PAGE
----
Will the increases in productivity persist? It is likely that, in some cases, firms achieved their productivity gains by asking their remaining workers to provide extra effort. The additional gains that can be achieved in this way are limited and probably temporary. Although continuing uncertainty and financial constraints might make such firms hesitant to hire, if demand, production, and confidence pick up, they will find their labor forces stretched thin and will begin to add workers. However, other firms, facing difficult financial conditions and intense pressures to cut costs, seem to have found longer-lasting, efficiency-enhancing changes that allowed them to reduce their workforces; and some less-efficient firms, no longer able to compete, closed their doors. Again, improved efficiency confers great benefits in the longer term. However, to the extent that firms are able to find further cost-cutting measures as output expands, they may delay hiring.
Other factors will affect near-term employment growth as well. Business confidence in the durability of the expansion, for example, will help determine employers' willingness to hire. The current prevalence of part-time work and short workweeks may slow job creation early in the recovery period, as employers may prefer to convert workers from part-time to full-time status and to add overtime work before turning to new hires. In addition, difficulties in obtaining credit could hinder the expansion of small and medium-sized businesses and prevent the formation of new businesses. Because smaller businesses account for a significant portion of net employment gains during recoveries, limited credit could hinder job growth. Overall, a number of factors suggest that employment gains may be modest during the early stages of the expansion.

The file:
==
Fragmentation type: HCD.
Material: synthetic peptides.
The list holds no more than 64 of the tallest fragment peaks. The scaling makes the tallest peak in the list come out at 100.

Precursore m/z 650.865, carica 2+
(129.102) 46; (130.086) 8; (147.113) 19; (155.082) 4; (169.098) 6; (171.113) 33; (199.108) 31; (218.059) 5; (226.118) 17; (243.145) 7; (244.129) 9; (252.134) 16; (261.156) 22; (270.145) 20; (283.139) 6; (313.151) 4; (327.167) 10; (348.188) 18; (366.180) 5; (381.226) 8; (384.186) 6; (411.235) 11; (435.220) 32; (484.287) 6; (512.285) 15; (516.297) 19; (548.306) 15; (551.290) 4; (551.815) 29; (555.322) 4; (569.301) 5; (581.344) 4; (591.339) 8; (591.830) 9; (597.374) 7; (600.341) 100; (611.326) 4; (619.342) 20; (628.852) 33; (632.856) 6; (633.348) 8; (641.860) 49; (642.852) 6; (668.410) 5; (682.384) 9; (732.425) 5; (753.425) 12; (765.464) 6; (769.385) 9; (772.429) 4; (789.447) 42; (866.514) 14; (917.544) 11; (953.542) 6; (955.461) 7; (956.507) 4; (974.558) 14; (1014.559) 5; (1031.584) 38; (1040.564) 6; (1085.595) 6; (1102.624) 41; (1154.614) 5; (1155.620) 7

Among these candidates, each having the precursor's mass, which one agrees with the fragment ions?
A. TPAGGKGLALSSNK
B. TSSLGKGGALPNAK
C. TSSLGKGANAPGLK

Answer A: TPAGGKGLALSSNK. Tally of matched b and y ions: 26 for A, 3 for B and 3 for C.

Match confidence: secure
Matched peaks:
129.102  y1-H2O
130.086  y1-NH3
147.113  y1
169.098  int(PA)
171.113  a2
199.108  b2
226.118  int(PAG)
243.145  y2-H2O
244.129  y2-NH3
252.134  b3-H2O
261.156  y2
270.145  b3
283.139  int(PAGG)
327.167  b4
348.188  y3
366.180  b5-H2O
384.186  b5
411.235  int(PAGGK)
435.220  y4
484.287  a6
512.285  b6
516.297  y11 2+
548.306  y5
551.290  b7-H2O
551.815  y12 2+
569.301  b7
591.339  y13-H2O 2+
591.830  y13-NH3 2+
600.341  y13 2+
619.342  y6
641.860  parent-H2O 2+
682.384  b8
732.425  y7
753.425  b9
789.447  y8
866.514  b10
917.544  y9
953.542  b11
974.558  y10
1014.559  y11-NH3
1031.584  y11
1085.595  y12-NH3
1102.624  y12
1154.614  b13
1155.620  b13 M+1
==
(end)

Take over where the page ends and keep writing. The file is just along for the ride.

The Outlook for the Economy and Policy
I return now to the outlook for the economy and policy. As I noted, I expect moderate economic growth to continue next year. Final demand shows signs of strengthening, supported by the broad improvement in financial conditions. Additionally, the beneficial influence of the inventory cycle on production should continue for somewhat longer. Housing faces important problems, including continuing high foreclosure rates, but residential investment should become a small positive for growth next year rather than a significant drag, as has been the case for the past several years. Prospects for nonresidential construction are poor, however, given weak fundamentals and tight financing conditions.
In the business sector, manufacturing activity has been expanding and should be helped by the continuing strength of the recovery in the emerging market economies, especially in Asia. As the recovery takes hold, enhanced business confidence, together with the low cost of capital for firms with access to public capital markets, should lead to a pickup in business spending on equipment and software, which has already shown signs of stabilizing.